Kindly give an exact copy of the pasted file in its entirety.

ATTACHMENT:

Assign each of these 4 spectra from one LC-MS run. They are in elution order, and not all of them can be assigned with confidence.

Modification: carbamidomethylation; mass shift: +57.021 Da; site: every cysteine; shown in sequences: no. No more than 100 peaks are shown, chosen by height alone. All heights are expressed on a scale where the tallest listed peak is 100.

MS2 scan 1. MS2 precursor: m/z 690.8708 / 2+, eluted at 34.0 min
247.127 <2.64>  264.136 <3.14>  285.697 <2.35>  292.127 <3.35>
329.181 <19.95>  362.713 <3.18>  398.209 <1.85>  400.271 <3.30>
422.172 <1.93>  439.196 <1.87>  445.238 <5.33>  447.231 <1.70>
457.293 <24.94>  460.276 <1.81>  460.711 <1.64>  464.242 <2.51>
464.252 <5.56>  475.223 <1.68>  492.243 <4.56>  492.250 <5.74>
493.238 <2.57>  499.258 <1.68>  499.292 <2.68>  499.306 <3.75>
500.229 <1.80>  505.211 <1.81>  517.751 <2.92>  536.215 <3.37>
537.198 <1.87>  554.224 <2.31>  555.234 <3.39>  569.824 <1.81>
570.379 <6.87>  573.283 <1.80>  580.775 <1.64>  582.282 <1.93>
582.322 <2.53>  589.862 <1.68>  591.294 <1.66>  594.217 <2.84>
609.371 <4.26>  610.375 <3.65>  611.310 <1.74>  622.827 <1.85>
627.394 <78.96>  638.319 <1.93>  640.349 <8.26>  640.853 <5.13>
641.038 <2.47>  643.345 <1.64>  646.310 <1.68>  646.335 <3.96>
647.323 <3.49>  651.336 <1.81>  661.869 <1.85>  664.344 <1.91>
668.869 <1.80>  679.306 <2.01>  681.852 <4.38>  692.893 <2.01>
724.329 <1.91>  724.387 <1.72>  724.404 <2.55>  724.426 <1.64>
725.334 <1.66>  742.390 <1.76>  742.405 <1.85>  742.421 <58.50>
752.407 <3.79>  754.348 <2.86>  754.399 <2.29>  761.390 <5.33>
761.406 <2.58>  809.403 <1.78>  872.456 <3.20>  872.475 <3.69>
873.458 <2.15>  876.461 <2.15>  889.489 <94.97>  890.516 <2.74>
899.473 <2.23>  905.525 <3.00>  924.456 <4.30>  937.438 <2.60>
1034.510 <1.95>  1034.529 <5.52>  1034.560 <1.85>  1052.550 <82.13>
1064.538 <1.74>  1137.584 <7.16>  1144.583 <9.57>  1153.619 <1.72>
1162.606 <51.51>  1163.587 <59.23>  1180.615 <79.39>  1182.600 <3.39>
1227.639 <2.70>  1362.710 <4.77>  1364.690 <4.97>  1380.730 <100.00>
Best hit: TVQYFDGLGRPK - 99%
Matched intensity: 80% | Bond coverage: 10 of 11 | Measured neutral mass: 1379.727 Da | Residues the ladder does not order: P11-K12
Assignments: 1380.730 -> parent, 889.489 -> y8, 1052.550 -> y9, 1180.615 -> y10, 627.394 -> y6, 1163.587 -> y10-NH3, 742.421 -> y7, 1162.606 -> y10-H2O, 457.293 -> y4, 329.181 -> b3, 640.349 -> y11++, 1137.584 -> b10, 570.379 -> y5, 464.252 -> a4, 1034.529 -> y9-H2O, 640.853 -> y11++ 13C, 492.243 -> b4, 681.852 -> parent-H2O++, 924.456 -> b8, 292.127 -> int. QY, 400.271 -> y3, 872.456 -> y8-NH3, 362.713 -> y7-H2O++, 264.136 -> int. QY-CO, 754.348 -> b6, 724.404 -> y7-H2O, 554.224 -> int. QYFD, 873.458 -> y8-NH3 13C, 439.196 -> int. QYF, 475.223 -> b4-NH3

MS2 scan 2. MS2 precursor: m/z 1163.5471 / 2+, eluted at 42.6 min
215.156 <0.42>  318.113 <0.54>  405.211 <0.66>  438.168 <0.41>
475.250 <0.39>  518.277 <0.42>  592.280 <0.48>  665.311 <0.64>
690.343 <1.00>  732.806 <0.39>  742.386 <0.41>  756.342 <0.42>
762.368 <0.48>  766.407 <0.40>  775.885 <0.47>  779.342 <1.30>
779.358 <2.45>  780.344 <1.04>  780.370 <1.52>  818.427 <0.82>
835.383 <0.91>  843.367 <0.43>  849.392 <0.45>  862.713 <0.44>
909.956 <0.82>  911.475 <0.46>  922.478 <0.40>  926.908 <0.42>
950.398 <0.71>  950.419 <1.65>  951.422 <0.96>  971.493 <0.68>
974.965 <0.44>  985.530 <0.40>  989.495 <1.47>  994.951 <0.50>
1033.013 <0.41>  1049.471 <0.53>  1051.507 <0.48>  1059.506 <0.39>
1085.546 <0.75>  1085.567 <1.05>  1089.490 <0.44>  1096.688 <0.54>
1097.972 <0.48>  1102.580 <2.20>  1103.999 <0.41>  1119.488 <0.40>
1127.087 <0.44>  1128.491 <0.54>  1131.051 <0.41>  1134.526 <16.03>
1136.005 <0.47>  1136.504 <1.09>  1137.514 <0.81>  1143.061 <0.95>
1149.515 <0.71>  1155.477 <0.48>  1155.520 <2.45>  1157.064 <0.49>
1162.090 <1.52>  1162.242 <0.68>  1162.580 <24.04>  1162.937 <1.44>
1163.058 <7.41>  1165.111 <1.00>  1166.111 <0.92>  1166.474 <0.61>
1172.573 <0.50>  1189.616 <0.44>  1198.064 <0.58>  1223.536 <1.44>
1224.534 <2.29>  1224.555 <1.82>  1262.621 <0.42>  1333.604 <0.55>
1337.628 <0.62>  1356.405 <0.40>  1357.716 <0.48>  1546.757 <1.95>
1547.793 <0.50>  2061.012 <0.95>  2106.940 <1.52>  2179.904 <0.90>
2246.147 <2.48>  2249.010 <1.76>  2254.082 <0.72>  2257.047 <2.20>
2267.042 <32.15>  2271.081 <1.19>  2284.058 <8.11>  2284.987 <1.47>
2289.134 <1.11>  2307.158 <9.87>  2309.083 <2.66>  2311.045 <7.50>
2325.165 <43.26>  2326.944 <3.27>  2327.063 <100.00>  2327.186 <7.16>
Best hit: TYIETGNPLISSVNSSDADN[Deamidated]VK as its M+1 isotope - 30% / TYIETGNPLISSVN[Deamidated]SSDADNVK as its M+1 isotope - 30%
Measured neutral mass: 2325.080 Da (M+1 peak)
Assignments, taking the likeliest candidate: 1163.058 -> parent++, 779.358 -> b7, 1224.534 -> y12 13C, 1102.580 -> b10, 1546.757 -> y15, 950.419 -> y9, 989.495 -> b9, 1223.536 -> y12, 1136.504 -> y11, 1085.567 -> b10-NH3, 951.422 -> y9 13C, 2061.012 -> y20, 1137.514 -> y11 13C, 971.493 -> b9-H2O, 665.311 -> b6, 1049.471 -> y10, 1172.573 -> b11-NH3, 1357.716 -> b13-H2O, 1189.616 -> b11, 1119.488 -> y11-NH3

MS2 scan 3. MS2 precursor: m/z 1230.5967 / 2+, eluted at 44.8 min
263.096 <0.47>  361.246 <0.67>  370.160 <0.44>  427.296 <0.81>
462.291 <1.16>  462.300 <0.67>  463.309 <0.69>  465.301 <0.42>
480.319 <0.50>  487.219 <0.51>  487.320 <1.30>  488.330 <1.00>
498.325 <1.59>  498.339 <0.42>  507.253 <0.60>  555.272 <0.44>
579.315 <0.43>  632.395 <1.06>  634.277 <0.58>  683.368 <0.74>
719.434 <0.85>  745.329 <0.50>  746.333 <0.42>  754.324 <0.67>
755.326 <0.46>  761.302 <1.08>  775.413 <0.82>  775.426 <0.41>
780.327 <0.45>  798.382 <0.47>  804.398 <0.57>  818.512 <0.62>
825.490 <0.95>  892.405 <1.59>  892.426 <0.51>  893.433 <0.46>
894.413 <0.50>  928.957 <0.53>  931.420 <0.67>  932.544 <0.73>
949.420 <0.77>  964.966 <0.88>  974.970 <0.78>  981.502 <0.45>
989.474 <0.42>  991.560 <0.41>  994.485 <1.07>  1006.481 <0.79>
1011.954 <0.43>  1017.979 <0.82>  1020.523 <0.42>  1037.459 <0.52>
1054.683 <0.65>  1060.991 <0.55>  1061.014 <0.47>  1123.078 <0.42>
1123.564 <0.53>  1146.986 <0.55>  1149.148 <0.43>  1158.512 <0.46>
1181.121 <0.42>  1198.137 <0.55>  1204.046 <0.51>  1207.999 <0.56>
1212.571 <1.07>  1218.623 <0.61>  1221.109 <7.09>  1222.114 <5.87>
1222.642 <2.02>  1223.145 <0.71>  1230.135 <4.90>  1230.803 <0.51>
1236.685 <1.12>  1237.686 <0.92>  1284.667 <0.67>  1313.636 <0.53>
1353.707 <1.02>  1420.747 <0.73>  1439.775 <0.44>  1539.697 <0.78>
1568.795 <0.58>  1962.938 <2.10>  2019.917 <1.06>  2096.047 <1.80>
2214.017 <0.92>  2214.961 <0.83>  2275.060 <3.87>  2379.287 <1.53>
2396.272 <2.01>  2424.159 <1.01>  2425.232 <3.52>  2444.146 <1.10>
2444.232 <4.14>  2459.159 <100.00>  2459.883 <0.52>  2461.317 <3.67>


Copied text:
Assign each of these 4 spectra from one LC-MS run. They are in elution order, and not all of them can be assigned with confidence.

Modification: carbamidomethylation; mass shift: +57.021 Da; site: every cysteine; shown in sequences: no. No more than 100 peaks are shown, chosen by height alone. All heights are expressed on a scale where the tallest listed peak is 100.

MS2 scan 1. MS2 precursor: m/z 690.8708 / 2+, eluted at 34.0 min
247.127 <2.64>  264.136 <3.14>  285.697 <2.35>  292.127 <3.35>
329.181 <19.95>  362.713 <3.18>  398.209 <1.85>  400.271 <3.30>
422.172 <1.93>  439.196 <1.87>  445.238 <5.33>  447.231 <1.70>
457.293 <24.94>  460.276 <1.81>  460.711 <1.64>  464.242 <2.51>
464.252 <5.56>  475.223 <1.68>  492.243 <4.56>  492.250 <5.74>
493.238 <2.57>  499.258 <1.68>  499.292 <2.68>  499.306 <3.75>
500.229 <1.80>  505.211 <1.81>  517.751 <2.92>  536.215 <3.37>
537.198 <1.87>  554.224 <2.31>  555.234 <3.39>  569.824 <1.81>
570.379 <6.87>  573.283 <1.80>  580.775 <1.64>  582.282 <1.93>
582.322 <2.53>  589.862 <1.68>  591.294 <1.66>  594.217 <2.84>
609.371 <4.26>  610.375 <3.65>  611.310 <1.74>  622.827 <1.85>
627.394 <78.96>  638.319 <1.93>  640.349 <8.26>  640.853 <5.13>
641.038 <2.47>  643.345 <1.64>  646.310 <1.68>  646.335 <3.96>
647.323 <3.49>  651.336 <1.81>  661.869 <1.85>  664.344 <1.91>
668.869 <1.80>  679.306 <2.01>  681.852 <4.38>  692.893 <2.01>
724.329 <1.91>  724.387 <1.72>  724.404 <2.55>  724.426 <1.64>
725.334 <1.66>  742.390 <1.76>  742.405 <1.85>  742.421 <58.50>
752.407 <3.79>  754.348 <2.86>  754.399 <2.29>  761.390 <5.33>
761.406 <2.58>  809.403 <1.78>  872.456 <3.20>  872.475 <3.69>
873.458 <2.15>  876.461 <2.15>  889.489 <94.97>  890.516 <2.74>
899.473 <2.23>  905.525 <3.00>  924.456 <4.30>  937.438 <2.60>
1034.510 <1.95>  1034.529 <5.52>  1034.560 <1.85>  1052.550 <82.13>
1064.538 <1.74>  1137.584 <7.16>  1144.583 <9.57>  1153.619 <1.72>
1162.606 <51.51>  1163.587 <59.23>  1180.615 <79.39>  1182.600 <3.39>
1227.639 <2.70>  1362.710 <4.77>  1364.690 <4.97>  1380.730 <100.00>
Best hit: TVQYFDGLGRPK - 99%
Matched intensity: 80% | Bond coverage: 10 of 11 | Measured neutral mass: 1379.727 Da | Residues the ladder does not order: P11-K12
Assignments: 1380.730 -> parent, 889.489 -> y8, 1052.550 -> y9, 1180.615 -> y10, 627.394 -> y6, 1163.587 -> y10-NH3, 742.421 -> y7, 1162.606 -> y10-H2O, 457.293 -> y4, 329.181 -> b3, 640.349 -> y11++, 1137.584 -> b10, 570.379 -> y5, 464.252 -> a4, 1034.529 -> y9-H2O, 640.853 -> y11++ 13C, 492.243 -> b4, 681.852 -> parent-H2O++, 924.456 -> b8, 292.127 -> int. QY, 400.271 -> y3, 872.456 -> y8-NH3, 362.713 -> y7-H2O++, 264.136 -> int. QY-CO, 754.348 -> b6, 724.404 -> y7-H2O, 554.224 -> int. QYFD, 873.458 -> y8-NH3 13C, 439.196 -> int. QYF, 475.223 -> b4-NH3

MS2 scan 2. MS2 precursor: m/z 1163.5471 / 2+, eluted at 42.6 min
215.156 <0.42>  318.113 <0.54>  405.211 <0.66>  438.168 <0.41>
475.250 <0.39>  518.277 <0.42>  592.280 <0.48>  665.311 <0.64>
690.343 <1.00>  732.806 <0.39>  742.386 <0.41>  756.342 <0.42>
762.368 <0.48>  766.407 <0.40>  775.885 <0.47>  779.342 <1.30>
779.358 <2.45>  780.344 <1.04>  780.370 <1.52>  818.427 <0.82>
835.383 <0.91>  843.367 <0.43>  849.392 <0.45>  862.713 <0.44>
909.956 <0.82>  911.475 <0.46>  922.478 <0.40>  926.908 <0.42>
950.398 <0.71>  950.419 <1.65>  951.422 <0.96>  971.493 <0.68>
974.965 <0.44>  985.530 <0.40>  989.495 <1.47>  994.951 <0.50>
1033.013 <0.41>  1049.471 <0.53>  1051.507 <0.48>  1059.506 <0.39>
1085.546 <0.75>  1085.567 <1.05>  1089.490 <0.44>  1096.688 <0.54>
1097.972 <0.48>  1102.580 <2.20>  1103.999 <0.41>  1119.488 <0.40>
1127.087 <0.44>  1128.491 <0.54>  1131.051 <0.41>  1134.526 <16.03>
1136.005 <0.47>  1136.504 <1.09>  1137.514 <0.81>  1143.061 <0.95>
1149.515 <0.71>  1155.477 <0.48>  1155.520 <2.45>  1157.064 <0.49>
1162.090 <1.52>  1162.242 <0.68>  1162.580 <24.04>  1162.937 <1.44>
1163.058 <7.41>  1165.111 <1.00>  1166.111 <0.92>  1166.474 <0.61>
1172.573 <0.50>  1189.616 <0.44>  1198.064 <0.58>  1223.536 <1.44>
1224.534 <2.29>  1224.555 <1.82>  1262.621 <0.42>  1333.604 <0.55>
1337.628 <0.62>  1356.405 <0.40>  1357.716 <0.48>  1546.757 <1.95>
1547.793 <0.50>  2061.012 <0.95>  2106.940 <1.52>  2179.904 <0.90>
2246.147 <2.48>  2249.010 <1.76>  2254.082 <0.72>  2257.047 <2.20>
2267.042 <32.15>  2271.081 <1.19>  2284.058 <8.11>  2284.987 <1.47>
2289.134 <1.11>  2307.158 <9.87>  2309.083 <2.66>  2311.045 <7.50>
2325.165 <43.26>  2326.944 <3.27>  2327.063 <100.00>  2327.186 <7.16>
Best hit: TYIETGNPLISSVNSSDADN[Deamidated]VK as its M+1 isotope - 30% / TYIETGNPLISSVN[Deamidated]SSDADNVK as its M+1 isotope - 30%
Measured neutral mass: 2325.080 Da (M+1 peak)
Assignments, taking the likeliest candidate: 1163.058 -> parent++, 779.358 -> b7, 1224.534 -> y12 13C, 1102.580 -> b10, 1546.757 -> y15, 950.419 -> y9, 989.495 -> b9, 1223.536 -> y12, 1136.504 -> y11, 1085.567 -> b10-NH3, 951.422 -> y9 13C, 2061.012 -> y20, 1137.514 -> y11 13C, 971.493 -> b9-H2O, 665.311 -> b6, 1049.471 -> y10, 1172.573 -> b11-NH3, 1357.716 -> b13-H2O, 1189.616 -> b11, 1119.488 -> y11-NH3

MS2 scan 3. MS2 precursor: m/z 1230.5967 / 2+, eluted at 44.8 min
263.096 <0.47>  361.246 <0.67>  370.160 <0.44>  427.296 <0.81>
462.291 <1.16>  462.300 <0.67>  463.309 <0.69>  465.301 <0.42>
480.319 <0.50>  487.219 <0.51>  487.320 <1.30>  488.330 <1.00>
498.325 <1.59>  498.339 <0.42>  507.253 <0.60>  555.272 <0.44>
579.315 <0.43>  632.395 <1.06>  634.277 <0.58>  683.368 <0.74>
719.434 <0.85>  745.329 <0.50>  746.333 <0.42>  754.324 <0.67>
755.326 <0.46>  761.302 <1.08>  775.413 <0.82>  775.426 <0.41>
780.327 <0.45>  798.382 <0.47>  804.398 <0.57>  818.512 <0.62>
825.490 <0.95>  892.405 <1.59>  892.426 <0.51>  893.433 <0.46>
894.413 <0.50>  928.957 <0.53>  931.420 <0.67>  932.544 <0.73>
949.420 <0.77>  964.966 <0.88>  974.970 <0.78>  981.502 <0.45>
989.474 <0.42>  991.560 <0.41>  994.485 <1.07>  1006.481 <0.79>
1011.954 <0.43>  1017.979 <0.82>  1020.523 <0.42>  1037.459 <0.52>
1054.683 <0.65>  1060.991 <0.55>  1061.014 <0.47>  1123.078 <0.42>
1123.564 <0.53>  1146.986 <0.55>  1149.148 <0.43>  1158.512 <0.46>
1181.121 <0.42>  1198.137 <0.55>  1204.046 <0.51>  1207.999 <0.56>
1212.571 <1.07>  1218.623 <0.61>  1221.109 <7.09>  1222.114 <5.87>
1222.642 <2.02>  1223.145 <0.71>  1230.135 <4.90>  1230.803 <0.51>
1236.685 <1.12>  1237.686 <0.92>  1284.667 <0.67>  1313.636 <0.53>
1353.707 <1.02>  1420.747 <0.73>  1439.775 <0.44>  1539.697 <0.78>
1568.795 <0.58>  1962.938 <2.10>  2019.917 <1.06>  2096.047 <1.80>
2214.017 <0.92>  2214.961 <0.83>  2275.060 <3.87>  2379.287 <1.53>
2396.272 <2.01>  2424.159 <1.01>  2425.232 <3.52>  2444.146 <1.10>
2444.232 <4.14>  2459.159 <100.00>  2459.883 <0.52>  2461.317 <3.67>